Doctors Declared Her Brain Dead and Issued a Death Certificate, But Her Family Says She’s Still Alive

International   Steven Ertelt, Alex Schadenberg   Oct 17, 2017   |   4:20PM    Toronto, Canada

It’s happening again. Here is another case of a patient who doctors are giving up on perhaps too soon.

Just as was the case with Terri Schiavo and many other patients like her, doctors say a young woman is brain dead and removed her from life support. Doctors even went as far as issuing a death certificate — but this young woman’s family believes she is still alive and they are seeking additional medical opinions.

Taquisha McKitty (27) of Brampton Ontario was declared brain dead on September 20 after having a cardiac arrest on September 14 related to a drug overdose. Her parents immediately sought a court injunction to prevent the William Osler Health System in Brampton from removing her life-support.

On September 28 Ontario Superior Court Justice Lucille Shaw granted an injunction in order to allow Taquisha to be evaluated by another doctor.

Stanley Stewart, Taquisha’s father, told CP 24 news, after being granted an injunction, that his daughter is still alive.

“If you are there with her and you touch her and you grab her feet, she will pull her feet from you. If you tickle her she will move her feet. In one instance one of her cousins was squeezing her hand and asked her to show her thumb and she moved her thumb,” he said. “We know for a fact that she is alive because if she was dead and her brain was dead there is no way that a week-and-a-half later she would still be moving. If you are brain dead then no parts should be moving.”

Now the family is asking for more time to conduct additional medical tests:

McKitty’s family believes she is still showing signs of life. The family wants the death certificate revoked and obtained a temporary injunction from the court late last month to keep her on the respirator while its legal challenge continues.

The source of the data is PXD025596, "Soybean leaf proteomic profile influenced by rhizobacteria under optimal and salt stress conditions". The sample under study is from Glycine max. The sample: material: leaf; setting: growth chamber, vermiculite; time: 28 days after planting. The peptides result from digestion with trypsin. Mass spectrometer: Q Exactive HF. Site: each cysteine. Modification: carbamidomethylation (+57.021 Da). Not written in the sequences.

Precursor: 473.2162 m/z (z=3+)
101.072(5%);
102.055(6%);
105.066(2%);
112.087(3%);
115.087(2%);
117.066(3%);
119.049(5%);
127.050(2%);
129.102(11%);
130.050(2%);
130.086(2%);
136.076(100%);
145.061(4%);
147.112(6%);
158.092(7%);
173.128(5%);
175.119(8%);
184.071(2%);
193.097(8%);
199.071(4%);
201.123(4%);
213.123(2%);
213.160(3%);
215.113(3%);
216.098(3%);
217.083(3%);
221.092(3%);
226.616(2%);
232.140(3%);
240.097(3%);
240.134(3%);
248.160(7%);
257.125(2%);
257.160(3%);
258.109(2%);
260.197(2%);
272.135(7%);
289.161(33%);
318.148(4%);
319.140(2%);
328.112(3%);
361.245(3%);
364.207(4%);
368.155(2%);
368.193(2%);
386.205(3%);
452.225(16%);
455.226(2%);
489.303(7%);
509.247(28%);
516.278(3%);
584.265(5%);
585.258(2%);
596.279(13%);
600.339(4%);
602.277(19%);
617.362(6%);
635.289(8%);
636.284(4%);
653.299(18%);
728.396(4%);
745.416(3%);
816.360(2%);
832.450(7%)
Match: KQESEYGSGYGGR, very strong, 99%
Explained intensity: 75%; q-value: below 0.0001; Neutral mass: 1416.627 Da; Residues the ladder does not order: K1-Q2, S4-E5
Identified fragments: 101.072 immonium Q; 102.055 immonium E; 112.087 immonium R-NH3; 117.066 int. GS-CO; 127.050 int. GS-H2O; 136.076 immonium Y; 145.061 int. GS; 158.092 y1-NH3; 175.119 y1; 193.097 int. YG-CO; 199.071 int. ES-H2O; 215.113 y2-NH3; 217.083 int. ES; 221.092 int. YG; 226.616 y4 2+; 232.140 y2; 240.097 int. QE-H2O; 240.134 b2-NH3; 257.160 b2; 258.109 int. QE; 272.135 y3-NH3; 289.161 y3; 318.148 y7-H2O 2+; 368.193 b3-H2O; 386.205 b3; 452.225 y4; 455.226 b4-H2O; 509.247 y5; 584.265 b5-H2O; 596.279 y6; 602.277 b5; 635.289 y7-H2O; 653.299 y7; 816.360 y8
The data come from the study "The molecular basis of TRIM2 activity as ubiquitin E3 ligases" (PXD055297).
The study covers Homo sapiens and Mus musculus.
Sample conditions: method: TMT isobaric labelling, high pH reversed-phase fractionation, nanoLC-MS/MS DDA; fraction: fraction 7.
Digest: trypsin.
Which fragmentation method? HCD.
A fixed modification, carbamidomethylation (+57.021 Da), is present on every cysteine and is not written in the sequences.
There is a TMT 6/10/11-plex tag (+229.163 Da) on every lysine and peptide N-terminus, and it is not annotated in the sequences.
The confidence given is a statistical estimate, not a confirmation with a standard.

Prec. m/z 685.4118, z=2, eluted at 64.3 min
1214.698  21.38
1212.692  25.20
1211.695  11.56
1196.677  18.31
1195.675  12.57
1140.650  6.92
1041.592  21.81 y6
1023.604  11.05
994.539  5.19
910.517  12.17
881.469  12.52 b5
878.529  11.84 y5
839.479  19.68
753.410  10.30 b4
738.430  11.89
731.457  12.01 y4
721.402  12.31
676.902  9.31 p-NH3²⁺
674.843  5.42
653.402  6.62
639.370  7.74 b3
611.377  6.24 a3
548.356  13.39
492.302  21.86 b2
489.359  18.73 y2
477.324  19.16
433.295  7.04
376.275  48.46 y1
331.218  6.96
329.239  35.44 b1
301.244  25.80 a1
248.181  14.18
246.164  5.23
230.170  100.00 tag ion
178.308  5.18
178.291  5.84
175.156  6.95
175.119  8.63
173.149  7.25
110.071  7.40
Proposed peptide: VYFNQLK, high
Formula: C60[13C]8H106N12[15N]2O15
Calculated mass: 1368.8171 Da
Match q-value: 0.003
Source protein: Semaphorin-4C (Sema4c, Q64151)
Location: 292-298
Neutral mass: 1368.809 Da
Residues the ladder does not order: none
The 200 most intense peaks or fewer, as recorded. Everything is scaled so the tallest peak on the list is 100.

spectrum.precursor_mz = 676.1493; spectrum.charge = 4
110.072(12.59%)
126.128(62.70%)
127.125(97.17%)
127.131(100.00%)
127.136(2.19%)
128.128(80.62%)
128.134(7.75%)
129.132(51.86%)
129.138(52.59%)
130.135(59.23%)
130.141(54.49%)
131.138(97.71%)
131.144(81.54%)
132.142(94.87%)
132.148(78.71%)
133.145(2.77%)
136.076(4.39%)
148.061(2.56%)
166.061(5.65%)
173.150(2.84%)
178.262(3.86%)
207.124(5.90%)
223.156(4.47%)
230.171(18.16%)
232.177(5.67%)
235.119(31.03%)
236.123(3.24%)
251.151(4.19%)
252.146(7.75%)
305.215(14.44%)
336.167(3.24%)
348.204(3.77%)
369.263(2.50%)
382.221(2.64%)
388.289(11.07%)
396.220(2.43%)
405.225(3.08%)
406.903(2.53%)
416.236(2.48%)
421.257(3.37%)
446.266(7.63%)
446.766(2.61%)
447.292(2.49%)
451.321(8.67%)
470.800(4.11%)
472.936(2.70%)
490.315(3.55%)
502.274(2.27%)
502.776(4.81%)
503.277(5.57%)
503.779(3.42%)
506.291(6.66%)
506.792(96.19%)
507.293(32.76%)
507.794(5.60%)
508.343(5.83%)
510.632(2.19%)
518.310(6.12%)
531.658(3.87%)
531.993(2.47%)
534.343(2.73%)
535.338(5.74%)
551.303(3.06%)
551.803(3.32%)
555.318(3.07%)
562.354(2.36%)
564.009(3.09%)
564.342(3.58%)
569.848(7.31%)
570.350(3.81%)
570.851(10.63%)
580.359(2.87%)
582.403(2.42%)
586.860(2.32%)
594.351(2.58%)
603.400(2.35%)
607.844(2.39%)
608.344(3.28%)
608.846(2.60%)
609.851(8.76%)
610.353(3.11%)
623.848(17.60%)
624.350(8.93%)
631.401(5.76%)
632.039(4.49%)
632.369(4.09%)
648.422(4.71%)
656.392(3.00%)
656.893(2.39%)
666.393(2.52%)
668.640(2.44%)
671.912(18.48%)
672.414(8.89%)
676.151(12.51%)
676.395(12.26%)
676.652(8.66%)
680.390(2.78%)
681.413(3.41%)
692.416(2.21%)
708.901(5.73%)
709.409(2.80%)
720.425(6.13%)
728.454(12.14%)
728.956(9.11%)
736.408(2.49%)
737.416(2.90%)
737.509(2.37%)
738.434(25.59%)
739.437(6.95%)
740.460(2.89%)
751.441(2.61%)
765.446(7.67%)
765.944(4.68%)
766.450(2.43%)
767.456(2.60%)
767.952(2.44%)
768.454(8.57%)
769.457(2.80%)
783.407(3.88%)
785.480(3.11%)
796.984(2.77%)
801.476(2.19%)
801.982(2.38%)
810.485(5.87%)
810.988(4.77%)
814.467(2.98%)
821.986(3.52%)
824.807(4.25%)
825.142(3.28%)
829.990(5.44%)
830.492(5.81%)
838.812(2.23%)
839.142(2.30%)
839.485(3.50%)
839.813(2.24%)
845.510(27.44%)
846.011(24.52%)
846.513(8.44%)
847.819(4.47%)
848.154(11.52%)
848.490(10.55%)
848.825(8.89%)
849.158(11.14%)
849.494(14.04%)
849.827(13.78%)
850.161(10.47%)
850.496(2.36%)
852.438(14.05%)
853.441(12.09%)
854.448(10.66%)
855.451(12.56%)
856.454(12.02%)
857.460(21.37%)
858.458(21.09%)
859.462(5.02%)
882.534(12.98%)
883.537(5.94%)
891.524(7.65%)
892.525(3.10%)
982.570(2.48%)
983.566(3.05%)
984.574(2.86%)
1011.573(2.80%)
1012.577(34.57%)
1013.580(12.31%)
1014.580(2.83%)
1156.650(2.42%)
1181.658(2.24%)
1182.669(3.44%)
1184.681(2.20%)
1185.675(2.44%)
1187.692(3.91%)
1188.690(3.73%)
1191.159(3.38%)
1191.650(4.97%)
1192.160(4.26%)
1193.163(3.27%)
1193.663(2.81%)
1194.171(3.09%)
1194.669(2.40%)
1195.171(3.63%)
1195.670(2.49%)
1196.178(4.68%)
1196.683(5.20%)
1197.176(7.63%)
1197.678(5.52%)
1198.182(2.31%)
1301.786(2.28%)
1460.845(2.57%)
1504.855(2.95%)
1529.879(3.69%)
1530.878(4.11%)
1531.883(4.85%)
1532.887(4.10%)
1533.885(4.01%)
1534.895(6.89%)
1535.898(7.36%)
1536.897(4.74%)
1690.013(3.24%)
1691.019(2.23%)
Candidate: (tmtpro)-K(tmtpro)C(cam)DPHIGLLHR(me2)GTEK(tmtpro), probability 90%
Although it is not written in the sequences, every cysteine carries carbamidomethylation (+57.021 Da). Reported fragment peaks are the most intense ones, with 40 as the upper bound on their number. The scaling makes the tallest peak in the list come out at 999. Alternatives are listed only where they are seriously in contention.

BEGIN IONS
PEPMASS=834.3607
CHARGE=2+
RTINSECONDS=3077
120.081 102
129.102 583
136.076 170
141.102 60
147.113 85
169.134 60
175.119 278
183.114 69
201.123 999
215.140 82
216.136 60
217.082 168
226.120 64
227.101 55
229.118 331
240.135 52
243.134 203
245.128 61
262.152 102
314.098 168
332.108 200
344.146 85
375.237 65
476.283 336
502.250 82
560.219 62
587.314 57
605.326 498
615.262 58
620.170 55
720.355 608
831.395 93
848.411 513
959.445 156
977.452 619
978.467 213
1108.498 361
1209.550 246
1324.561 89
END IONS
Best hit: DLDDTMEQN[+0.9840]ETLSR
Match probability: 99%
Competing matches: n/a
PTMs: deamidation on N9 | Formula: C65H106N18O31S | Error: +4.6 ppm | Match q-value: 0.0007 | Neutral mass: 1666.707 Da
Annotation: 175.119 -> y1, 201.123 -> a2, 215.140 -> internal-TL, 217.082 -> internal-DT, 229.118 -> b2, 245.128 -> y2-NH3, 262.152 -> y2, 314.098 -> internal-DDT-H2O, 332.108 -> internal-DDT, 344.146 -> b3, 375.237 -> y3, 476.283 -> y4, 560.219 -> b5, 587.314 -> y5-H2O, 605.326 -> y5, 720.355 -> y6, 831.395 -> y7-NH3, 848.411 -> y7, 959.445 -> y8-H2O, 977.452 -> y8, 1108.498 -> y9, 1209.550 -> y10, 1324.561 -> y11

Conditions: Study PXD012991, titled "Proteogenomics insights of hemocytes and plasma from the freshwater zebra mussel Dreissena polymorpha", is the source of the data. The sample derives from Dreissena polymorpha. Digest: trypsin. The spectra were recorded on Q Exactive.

Court heard Tuesday that a series of tests has been conducted but McKitty’s family is asking for at least one more to be performed, which would require the court to extend the injunction.

The test would involve filming McKitty for 72 hours to capture her movements and better assess whether they represent a sign of consciousness or simply a reflex, Scher said.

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Lawyers for McKitty’s doctor are taking issue with the family’s expert witness, an American doctor who told the court Tuesday he does not believe lack of brain function is enough to declare someone dead.

Dr Paul Byrne, a retired American expert on brain death criteria told CP 24 news:

“What’s going on here is the young lady is living,”

“A declaration by a doctor does not make someone dead. There is clearly a difference between being alive and being dead and she is alive. Her heart beats, she has circulation, she moves her legs and she responds to the family.”

Byrne told CP 24 that it appears that the hospital rushed to declare Taquisha as brain dead because she had signed her organ donor card.

Dr. Byrne testified in court.

“The beating heart is indication that there can be circulation going on and I don’t think that a patient should be declared dead as long as there is life in that patient,” Dr. Paul Byrne told the court.

This is not the first time that the William Osler Health System in Brampton is embroiled in a controversial withdrawal of care case. In August 2010 Joshua Myandi, a pastor of a small Church, was dehydrated to death after a controversial capacity board hearing.

A GoFundMe account to help with legal costs has been set up.